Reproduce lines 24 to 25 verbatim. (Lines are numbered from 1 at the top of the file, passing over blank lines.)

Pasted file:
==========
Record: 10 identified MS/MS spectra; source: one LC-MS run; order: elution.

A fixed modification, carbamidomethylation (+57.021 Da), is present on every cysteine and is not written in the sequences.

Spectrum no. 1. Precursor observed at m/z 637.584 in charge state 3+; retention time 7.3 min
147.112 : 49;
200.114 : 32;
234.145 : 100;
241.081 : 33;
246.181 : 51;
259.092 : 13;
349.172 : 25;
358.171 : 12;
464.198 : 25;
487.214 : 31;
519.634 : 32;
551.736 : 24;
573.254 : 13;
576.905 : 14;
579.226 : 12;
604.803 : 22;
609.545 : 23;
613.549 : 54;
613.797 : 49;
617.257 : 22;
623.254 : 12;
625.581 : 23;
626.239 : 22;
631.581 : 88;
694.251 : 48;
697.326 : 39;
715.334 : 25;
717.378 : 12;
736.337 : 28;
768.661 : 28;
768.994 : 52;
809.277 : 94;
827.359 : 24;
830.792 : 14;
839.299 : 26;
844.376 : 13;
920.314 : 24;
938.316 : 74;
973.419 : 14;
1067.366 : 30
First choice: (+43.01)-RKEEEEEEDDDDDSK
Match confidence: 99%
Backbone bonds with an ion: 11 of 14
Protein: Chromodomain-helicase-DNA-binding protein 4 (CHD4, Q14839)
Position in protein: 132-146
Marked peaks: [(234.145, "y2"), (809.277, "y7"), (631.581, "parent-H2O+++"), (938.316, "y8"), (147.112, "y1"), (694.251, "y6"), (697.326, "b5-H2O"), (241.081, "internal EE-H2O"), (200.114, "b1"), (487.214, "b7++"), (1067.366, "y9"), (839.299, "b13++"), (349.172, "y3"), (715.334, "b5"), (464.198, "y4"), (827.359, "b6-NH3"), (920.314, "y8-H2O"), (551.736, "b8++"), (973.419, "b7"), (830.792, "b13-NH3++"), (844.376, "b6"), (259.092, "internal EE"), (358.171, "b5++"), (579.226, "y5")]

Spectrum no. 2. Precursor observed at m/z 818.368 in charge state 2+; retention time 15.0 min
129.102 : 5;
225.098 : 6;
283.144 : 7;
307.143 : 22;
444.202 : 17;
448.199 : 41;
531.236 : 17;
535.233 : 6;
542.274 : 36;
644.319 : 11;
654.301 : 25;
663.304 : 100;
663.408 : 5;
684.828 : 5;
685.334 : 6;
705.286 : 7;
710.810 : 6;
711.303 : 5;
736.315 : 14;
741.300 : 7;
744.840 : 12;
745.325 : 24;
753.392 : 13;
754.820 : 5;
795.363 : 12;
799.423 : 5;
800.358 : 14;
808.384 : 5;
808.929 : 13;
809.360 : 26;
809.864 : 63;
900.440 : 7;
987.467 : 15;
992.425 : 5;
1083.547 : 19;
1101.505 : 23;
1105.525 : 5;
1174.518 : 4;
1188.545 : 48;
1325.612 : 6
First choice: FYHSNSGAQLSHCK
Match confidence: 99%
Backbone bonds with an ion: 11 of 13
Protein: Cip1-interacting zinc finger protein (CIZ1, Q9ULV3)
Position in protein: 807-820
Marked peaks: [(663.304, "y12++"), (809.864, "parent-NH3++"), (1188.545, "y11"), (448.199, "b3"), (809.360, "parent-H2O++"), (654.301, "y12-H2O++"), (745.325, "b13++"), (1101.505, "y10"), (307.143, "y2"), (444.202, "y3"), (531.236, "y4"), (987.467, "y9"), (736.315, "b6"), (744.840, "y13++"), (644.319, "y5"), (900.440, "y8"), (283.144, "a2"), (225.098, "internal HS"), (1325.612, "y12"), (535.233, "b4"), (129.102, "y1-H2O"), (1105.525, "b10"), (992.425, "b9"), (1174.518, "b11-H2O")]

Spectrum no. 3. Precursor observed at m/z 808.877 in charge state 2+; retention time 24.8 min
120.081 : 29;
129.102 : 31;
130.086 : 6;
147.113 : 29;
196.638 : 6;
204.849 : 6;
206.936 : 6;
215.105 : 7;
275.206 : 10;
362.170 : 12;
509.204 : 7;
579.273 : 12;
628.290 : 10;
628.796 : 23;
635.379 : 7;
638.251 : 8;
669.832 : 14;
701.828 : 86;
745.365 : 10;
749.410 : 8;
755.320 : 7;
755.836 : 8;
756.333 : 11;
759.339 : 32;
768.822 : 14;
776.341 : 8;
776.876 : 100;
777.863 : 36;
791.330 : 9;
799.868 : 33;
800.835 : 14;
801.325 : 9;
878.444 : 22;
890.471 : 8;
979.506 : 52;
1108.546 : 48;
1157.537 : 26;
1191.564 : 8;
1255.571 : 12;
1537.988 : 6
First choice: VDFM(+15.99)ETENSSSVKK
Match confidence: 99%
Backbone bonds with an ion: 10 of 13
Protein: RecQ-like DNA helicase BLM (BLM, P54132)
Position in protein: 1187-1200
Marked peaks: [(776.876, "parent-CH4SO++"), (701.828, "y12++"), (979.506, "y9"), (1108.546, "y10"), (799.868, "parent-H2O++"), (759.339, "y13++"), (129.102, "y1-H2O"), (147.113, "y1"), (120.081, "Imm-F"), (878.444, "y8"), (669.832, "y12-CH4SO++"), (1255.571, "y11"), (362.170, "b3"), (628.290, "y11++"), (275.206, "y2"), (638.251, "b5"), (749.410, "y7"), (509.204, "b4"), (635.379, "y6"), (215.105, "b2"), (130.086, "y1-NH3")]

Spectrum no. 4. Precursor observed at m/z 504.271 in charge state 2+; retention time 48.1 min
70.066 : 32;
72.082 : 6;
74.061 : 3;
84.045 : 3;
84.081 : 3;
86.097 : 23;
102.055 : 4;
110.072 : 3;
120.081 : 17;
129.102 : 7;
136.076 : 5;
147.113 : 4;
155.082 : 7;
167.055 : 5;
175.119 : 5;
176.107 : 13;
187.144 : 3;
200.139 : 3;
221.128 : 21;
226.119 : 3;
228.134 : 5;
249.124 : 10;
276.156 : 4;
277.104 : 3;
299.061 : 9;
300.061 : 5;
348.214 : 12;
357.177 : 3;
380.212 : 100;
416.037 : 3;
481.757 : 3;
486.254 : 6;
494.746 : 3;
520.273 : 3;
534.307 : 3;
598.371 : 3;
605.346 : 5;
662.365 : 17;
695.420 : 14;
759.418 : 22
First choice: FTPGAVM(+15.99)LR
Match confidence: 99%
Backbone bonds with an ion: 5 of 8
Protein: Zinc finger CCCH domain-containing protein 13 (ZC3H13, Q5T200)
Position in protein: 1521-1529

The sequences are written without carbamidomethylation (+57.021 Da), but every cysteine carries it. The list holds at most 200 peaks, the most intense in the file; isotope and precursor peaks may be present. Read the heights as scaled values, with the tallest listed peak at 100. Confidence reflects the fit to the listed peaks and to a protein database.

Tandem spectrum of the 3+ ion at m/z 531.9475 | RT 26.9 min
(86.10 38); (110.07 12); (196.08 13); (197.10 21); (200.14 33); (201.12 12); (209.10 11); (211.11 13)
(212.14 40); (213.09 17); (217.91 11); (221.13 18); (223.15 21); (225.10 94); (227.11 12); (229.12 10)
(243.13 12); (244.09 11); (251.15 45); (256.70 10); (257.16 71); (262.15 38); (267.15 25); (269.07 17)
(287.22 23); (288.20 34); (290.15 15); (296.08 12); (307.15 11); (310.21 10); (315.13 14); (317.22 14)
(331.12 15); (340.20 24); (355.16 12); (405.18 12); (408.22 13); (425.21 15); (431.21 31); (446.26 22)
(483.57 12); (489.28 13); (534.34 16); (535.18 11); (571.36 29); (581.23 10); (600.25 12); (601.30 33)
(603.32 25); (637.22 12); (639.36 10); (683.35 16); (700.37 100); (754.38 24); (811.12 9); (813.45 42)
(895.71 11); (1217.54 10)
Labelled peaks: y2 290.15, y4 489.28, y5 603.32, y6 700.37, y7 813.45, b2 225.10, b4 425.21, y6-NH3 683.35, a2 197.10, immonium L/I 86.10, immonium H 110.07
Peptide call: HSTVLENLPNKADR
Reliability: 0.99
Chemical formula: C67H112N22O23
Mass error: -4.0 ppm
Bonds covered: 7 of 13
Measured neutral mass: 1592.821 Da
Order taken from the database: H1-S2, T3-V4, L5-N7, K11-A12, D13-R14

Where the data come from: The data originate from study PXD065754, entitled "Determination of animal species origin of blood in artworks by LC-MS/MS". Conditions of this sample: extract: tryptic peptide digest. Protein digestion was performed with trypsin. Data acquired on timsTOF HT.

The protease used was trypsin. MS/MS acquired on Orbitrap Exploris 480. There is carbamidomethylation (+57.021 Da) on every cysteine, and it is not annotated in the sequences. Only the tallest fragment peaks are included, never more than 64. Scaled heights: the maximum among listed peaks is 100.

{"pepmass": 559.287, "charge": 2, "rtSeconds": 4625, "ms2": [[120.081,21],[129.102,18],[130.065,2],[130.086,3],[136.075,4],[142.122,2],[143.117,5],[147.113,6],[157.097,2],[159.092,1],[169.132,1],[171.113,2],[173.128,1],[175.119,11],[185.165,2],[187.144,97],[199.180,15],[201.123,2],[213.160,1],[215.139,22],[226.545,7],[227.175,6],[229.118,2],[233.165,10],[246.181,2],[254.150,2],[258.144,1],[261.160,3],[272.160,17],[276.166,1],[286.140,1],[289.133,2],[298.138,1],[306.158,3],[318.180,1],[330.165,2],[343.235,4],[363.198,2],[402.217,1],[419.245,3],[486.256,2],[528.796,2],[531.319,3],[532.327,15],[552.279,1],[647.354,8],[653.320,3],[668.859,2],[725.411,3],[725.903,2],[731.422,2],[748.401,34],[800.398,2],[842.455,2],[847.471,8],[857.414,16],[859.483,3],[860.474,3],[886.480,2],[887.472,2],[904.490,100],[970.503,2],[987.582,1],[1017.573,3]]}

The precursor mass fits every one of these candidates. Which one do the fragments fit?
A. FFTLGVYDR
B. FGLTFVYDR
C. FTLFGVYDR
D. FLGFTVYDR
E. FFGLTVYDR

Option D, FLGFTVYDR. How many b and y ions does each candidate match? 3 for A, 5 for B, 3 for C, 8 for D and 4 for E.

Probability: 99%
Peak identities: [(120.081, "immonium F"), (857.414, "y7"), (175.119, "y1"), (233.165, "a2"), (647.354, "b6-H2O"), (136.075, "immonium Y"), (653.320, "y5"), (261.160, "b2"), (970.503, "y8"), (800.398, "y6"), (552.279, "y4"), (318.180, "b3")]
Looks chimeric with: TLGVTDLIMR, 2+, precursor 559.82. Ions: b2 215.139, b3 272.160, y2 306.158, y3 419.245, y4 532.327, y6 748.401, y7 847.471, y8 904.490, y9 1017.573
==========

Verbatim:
623.254 : 12;
625.581 : 23;